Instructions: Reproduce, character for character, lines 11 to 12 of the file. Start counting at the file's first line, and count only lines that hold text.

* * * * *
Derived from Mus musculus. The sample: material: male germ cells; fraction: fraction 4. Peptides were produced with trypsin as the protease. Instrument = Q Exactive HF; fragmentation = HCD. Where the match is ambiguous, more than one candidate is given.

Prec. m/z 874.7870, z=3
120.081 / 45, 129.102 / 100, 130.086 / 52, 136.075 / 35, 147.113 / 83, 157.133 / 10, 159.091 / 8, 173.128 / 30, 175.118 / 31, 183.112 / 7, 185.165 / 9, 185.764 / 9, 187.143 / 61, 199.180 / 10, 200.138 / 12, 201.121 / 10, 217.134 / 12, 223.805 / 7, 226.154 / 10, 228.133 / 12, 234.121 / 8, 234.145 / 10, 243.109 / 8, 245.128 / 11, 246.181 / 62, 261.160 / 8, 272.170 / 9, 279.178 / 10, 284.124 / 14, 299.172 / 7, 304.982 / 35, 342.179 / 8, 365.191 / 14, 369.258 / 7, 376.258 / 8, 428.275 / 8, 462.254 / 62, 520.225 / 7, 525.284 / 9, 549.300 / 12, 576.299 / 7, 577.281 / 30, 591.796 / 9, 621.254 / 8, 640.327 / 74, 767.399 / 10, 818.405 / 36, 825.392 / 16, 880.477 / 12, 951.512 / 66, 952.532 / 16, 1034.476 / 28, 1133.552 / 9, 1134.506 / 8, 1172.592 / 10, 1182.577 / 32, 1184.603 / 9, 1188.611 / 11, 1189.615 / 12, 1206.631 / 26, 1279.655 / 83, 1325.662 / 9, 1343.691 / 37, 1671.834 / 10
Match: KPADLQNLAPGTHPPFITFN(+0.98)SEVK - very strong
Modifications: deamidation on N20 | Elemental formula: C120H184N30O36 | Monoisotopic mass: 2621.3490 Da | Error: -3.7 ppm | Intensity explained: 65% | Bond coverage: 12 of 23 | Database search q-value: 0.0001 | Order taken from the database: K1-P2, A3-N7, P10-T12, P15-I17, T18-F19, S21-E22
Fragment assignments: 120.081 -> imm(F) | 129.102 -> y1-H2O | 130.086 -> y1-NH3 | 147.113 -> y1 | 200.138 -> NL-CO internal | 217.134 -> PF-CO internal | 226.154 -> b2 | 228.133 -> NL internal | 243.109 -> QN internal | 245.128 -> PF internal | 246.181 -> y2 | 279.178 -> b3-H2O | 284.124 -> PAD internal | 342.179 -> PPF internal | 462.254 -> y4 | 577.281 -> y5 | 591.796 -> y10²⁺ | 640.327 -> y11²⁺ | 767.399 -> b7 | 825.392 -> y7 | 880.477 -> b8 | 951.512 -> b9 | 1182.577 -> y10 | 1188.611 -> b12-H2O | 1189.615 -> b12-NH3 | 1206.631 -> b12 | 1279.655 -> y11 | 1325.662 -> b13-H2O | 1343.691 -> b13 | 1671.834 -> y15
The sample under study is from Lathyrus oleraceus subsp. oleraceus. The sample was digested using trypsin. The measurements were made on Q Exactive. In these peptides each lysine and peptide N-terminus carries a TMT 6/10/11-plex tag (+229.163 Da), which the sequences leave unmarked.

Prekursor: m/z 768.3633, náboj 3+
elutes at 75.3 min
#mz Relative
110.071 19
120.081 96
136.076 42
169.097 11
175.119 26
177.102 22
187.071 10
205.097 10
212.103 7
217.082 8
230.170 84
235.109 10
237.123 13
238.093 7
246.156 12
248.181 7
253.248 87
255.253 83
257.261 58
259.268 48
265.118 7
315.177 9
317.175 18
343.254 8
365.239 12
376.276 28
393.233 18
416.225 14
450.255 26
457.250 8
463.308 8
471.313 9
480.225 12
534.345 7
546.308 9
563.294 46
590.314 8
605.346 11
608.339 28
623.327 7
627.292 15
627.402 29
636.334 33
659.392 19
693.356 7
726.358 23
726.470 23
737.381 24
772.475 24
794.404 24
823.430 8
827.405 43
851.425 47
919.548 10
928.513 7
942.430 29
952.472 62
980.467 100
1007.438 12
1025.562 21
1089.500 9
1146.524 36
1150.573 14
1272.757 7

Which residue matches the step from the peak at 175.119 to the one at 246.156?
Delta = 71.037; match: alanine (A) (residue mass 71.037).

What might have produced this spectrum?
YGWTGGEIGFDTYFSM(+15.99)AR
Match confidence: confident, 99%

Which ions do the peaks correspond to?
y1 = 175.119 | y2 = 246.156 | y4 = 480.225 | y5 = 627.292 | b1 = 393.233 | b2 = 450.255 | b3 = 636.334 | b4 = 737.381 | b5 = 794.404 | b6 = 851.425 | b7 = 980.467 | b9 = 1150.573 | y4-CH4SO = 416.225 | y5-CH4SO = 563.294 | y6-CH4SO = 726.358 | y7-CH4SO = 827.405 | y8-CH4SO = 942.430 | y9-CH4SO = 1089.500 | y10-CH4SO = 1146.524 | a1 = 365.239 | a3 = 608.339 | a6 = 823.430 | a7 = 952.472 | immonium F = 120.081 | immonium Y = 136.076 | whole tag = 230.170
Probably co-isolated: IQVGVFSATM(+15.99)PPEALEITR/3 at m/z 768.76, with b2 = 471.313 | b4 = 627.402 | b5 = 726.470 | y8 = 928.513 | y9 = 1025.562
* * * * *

110.071 19
120.081 96